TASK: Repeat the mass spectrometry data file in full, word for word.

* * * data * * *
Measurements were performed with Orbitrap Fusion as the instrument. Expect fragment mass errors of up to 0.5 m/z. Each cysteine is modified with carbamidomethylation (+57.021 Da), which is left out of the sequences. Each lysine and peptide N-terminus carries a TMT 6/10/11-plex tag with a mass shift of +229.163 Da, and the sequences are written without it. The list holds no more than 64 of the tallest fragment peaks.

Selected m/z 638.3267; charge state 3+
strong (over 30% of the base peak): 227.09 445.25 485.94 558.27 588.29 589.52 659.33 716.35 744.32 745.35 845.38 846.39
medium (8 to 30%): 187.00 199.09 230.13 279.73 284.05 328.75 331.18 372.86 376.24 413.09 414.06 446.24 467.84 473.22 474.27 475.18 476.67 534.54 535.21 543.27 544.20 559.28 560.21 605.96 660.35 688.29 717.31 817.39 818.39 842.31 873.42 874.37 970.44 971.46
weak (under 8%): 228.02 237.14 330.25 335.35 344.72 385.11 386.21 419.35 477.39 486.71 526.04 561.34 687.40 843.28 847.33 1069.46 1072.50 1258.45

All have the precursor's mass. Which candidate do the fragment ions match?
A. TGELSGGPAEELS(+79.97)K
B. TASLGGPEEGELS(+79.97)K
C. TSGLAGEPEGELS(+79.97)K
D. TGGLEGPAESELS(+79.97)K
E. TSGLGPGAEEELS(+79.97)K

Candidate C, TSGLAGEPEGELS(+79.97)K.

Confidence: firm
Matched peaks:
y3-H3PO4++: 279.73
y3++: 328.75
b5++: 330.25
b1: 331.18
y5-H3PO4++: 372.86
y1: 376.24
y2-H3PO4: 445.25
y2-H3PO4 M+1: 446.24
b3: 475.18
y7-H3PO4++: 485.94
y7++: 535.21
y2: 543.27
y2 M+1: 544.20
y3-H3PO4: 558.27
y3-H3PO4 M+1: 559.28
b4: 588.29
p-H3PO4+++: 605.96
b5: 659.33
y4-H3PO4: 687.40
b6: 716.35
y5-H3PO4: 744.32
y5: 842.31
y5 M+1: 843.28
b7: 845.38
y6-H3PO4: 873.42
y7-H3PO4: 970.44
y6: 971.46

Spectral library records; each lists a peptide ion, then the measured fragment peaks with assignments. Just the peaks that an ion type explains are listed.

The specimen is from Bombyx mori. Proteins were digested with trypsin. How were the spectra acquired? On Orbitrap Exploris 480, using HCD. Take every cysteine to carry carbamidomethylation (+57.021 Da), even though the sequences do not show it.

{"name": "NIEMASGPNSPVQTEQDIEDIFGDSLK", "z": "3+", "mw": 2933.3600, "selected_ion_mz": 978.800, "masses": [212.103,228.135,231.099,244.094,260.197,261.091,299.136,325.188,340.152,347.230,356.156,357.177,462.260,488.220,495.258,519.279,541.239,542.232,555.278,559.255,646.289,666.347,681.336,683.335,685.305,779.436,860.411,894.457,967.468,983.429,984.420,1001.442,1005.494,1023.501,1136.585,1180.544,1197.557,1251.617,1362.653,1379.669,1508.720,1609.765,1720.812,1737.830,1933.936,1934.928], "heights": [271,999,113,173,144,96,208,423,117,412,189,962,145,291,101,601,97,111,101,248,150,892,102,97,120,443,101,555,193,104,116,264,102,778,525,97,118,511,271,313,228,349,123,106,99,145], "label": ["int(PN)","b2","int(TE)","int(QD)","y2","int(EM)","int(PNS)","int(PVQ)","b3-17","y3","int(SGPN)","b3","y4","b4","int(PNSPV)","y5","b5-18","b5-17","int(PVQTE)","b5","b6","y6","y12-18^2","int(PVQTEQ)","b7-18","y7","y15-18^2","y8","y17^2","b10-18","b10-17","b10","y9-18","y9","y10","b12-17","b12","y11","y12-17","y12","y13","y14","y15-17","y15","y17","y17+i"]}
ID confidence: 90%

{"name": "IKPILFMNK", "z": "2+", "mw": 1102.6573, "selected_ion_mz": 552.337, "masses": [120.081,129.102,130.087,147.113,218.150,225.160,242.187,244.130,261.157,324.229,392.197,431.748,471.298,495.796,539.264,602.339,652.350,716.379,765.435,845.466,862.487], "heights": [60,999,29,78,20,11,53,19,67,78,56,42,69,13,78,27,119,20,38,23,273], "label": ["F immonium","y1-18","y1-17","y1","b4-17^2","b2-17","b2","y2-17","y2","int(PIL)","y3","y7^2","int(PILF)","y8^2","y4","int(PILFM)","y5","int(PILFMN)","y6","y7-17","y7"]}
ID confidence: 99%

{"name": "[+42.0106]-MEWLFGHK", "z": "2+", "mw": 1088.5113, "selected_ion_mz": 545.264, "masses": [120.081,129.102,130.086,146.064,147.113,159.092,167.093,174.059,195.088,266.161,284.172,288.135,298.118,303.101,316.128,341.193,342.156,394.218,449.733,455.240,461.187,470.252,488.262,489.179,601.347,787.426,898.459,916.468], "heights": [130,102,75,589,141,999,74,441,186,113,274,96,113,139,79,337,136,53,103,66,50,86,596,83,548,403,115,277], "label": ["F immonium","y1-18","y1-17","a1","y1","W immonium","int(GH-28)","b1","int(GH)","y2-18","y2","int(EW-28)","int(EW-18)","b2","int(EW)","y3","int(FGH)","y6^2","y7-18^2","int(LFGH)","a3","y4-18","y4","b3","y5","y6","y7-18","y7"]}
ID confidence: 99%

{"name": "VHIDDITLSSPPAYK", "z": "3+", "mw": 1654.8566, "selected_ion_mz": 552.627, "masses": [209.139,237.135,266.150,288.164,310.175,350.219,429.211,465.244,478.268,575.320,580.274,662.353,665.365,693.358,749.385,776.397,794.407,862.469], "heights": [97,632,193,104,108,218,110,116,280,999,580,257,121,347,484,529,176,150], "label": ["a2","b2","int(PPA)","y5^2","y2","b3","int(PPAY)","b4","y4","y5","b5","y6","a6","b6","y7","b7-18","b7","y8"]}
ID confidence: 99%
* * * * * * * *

Measurements were performed with Orbitrap Fusion as the instrument. Expect fragment mass errors of up to 0.5 m/z. Each cysteine is modified with carbamidomethylation (+57.021 Da), which is left out of the sequences. Each lysine and peptide N-terminus carries a TMT 6/10/11-plex tag with a mass shift of +229.163 Da, and the sequences are written without it. The list holds no more than 64 of the tallest fragment peaks.

Selected m/z 638.3267; charge state 3+
strong (over 30% of the base peak): 227.09 445.25 485.94 558.27 588.29 589.52 659.33 716.35 744.32 745.35 845.38 846.39
medium (8 to 30%): 187.00 199.09 230.13 279.73 284.05 328.75 331.18 372.86 376.24 413.09 414.06 446.24 467.84 473.22 474.27 475.18 476.67 534.54 535.21 543.27 544.20 559.28 560.21 605.96 660.35 688.29 717.31 817.39 818.39 842.31 873.42 874.37 970.44 971.46
weak (under 8%): 228.02 237.14 330.25 335.35 344.72 385.11 386.21 419.35 477.39 486.71 526.04 561.34 687.40 843.28 847.33 1069.46 1072.50 1258.45

All have the precursor's mass. Which candidate do the fragment ions match?
A. TGELSGGPAEELS(+79.97)K
B. TASLGGPEEGELS(+79.97)K
C. TSGLAGEPEGELS(+79.97)K
D. TGGLEGPAESELS(+79.97)K
E. TSGLGPGAEEELS(+79.97)K

Candidate C, TSGLAGEPEGELS(+79.97)K.

Confidence: firm
Matched peaks:
y3-H3PO4++: 279.73
y3++: 328.75
b5++: 330.25
b1: 331.18
y5-H3PO4++: 372.86
y1: 376.24
y2-H3PO4: 445.25
y2-H3PO4 M+1: 446.24
b3: 475.18
y7-H3PO4++: 485.94
y7++: 535.21
y2: 543.27
y2 M+1: 544.20
y3-H3PO4: 558.27
y3-H3PO4 M+1: 559.28
b4: 588.29
p-H3PO4+++: 605.96
b5: 659.33
y4-H3PO4: 687.40
b6: 716.35
y5-H3PO4: 744.32
y5: 842.31
y5 M+1: 843.28
b7: 845.38
y6-H3PO4: 873.42
y7-H3PO4: 970.44
y6: 971.46

Spectral library records; each lists a peptide ion, then the measured fragment peaks with assignments. Just the peaks that an ion type explains are listed.

The specimen is from Bombyx mori. Proteins were digested with trypsin. How were the spectra acquired? On Orbitrap Exploris 480, using HCD. Take every cysteine to carry carbamidomethylation (+57.021 Da), even though the sequences do not show it.

{"name": "NIEMASGPNSPVQTEQDIEDIFGDSLK", "z": "3+", "mw": 2933.3600, "selected_ion_mz": 978.800, "masses": [212.103,228.135,231.099,244.094,260.197,261.091,299.136,325.188,340.152,347.230,356.156,357.177,462.260,488.220,495.258,519.279,541.239,542.232,555.278,559.255,646.289,666.347,681.336,683.335,685.305,779.436,860.411,894.457,967.468,983.429,984.420,1001.442,1005.494,1023.501,1136.585,1180.544,1197.557,1251.617,1362.653,1379.669,1508.720,1609.765,1720.812,1737.830,1933.936,1934.928], "heights": [271,999,113,173,144,96,208,423,117,412,189,962,145,291,101,601,97,111,101,248,150,892,102,97,120,443,101,555,193,104,116,264,102,778,525,97,118,511,271,313,228,349,123,106,99,145], "label": ["int(PN)","b2","int(TE)","int(QD)","y2","int(EM)","int(PNS)","int(PVQ)","b3-17","y3","int(SGPN)","b3","y4","b4","int(PNSPV)","y5","b5-18","b5-17","int(PVQTE)","b5","b6","y6","y12-18^2","int(PVQTEQ)","b7-18","y7","y15-18^2","y8","y17^2","b10-18","b10-17","b10","y9-18","y9","y10","b12-17","b12","y11","y12-17","y12","y13","y14","y15-17","y15","y17","y17+i"]}
ID confidence: 90%

{"name": "IKPILFMNK", "z": "2+", "mw": 1102.6573, "selected_ion_mz": 552.337, "masses": [120.081,129.102,130.087,147.113,218.150,225.160,242.187,244.130,261.157,324.229,392.197,431.748,471.298,495.796,539.264,602.339,652.350,716.379,765.435,845.466,862.487], "heights": [60,999,29,78,20,11,53,19,67,78,56,42,69,13,78,27,119,20,38,23,273], "label": ["F immonium","y1-18","y1-17","y1","b4-17^2","b2-17","b2","y2-17","y2","int(PIL)","y3","y7^2","int(PILF)","y8^2","y4","int(PILFM)","y5","int(PILFMN)","y6","y7-17","y7"]}
ID confidence: 99%

{"name": "[+42.0106]-MEWLFGHK", "z": "2+", "mw": 1088.5113, "selected_ion_mz": 545.264, "masses": [120.081,129.102,130.086,146.064,147.113,159.092,167.093,174.059,195.088,266.161,284.172,288.135,298.118,303.101,316.128,341.193,342.156,394.218,449.733,455.240,461.187,470.252,488.262,489.179,601.347,787.426,898.459,916.468], "heights": [130,102,75,589,141,999,74,441,186,113,274,96,113,139,79,337,136,53,103,66,50,86,596,83,548,403,115,277], "label": ["F immonium","y1-18","y1-17","a1","y1","W immonium","int(GH-28)","b1","int(GH)","y2-18","y2","int(EW-28)","int(EW-18)","b2","int(EW)","y3","int(FGH)","y6^2","y7-18^2","int(LFGH)","a3","y4-18","y4","b3","y5","y6","y7-18","y7"]}
ID confidence: 99%

{"name": "VHIDDITLSSPPAYK", "z": "3+", "mw": 1654.8566, "selected_ion_mz": 552.627, "masses": [209.139,237.135,266.150,288.164,310.175,350.219,429.211,465.244,478.268,575.320,580.274,662.353,665.365,693.358,749.385,776.397,794.407,862.469], "heights": [97,632,193,104,108,218,110,116,280,999,580,257,121,347,484,529,176,150], "label": ["a2","b2","int(PPA)","y5^2","y2","b3","int(PPAY)","b4","y4","y5","b5","y6","a6","b6","y7","b7-18","b7","y8"]}
ID confidence: 99%